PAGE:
It took 18yearold Shehan Abeypitiyage of Sri Lanka a good 10 minutes and a hint from an IAAF official to understand that he had just written a page of his country’s athletics history, albeit its World Junior history.
Indeed, Sri Lanka has had its share of medals at Olympic Games and World Championships but never had a representative of this Asian island managed to qualify for a final at the IAAF World Junior Championships.
With his semi final run of 10.59, Abeypitiyage grabbed the last qualifying place for tomorrow’s 100m final, a feat which has made him, his mother and his country very proud.
Is it true?
“Really? I’m in the final? You’re not telling me a lie?” was Abeypitiyage’s first reaction when told that his fourth place would be good enough to get through to the next round. “Let me wait for the official results on the screen just to be sure,” the Colombo-native said cautiously.
A quarter finalist at last year’s World Youth Championships in Ostrava, Abeypitiyage improved the national record to 10.51 when he finished second at the Asian Junior Championships back in June. And his aim in tomorrow’s final is to improve on that time and break 10.50 seconds.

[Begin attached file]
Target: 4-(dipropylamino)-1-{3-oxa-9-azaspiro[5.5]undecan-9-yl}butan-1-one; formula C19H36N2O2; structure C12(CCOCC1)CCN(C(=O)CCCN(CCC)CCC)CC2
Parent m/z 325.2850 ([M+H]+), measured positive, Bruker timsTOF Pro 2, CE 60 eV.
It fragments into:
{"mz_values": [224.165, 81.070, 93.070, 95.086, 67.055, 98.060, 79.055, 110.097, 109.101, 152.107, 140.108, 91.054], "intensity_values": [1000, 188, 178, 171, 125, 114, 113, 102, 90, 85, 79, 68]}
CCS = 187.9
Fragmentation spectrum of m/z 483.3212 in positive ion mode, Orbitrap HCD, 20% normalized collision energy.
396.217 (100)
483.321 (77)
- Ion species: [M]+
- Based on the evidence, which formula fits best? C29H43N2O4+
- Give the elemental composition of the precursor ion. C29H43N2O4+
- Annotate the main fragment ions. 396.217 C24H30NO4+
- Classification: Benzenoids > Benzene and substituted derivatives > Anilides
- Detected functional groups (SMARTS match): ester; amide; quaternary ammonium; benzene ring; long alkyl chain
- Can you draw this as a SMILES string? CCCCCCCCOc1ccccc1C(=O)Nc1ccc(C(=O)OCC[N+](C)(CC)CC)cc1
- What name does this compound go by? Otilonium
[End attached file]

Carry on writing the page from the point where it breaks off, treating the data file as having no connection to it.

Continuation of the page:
A student at the language university in Colombo, Abeypitiyage took up athletics and specifically the 100, 200 and 400 at the age of 13 inspired by his mother Sriyani Abeypitiya, herself a 100 and 200 sprinter.
“I am sure my mother and my country will be very proud of my qualification to the final,” he said of today’s performance.
Running on a river!
Abeypitiyage had previously shown great potential as he took a 10.68 easy win in the morning’s first round heat, his race one that was contested during the torrential downpour.
“It didn’t bother me that much but it was like running on a river!”
Abeypitiyage will have a hard task ahead when he lines up in lane 2 at 20:10 tomorrow night alongside World Youth champion Dexter Lee, US champion Terrell Wilks and Jamaican record holder Yohan Blake but he hopes he has already made an impact on the world scene.
Fairly small and lightly built, Abeypitiyage seems to have room for improvement.
“I train 6 times a week and I would like to become a professional athlete. But for that you need to run 9 seconds and I don’t know if I can do that!”
“I would love it if a school in the US or in England would offer me a scholarship. I would accept it straight away!”
Laura Arcoleo for the IAAF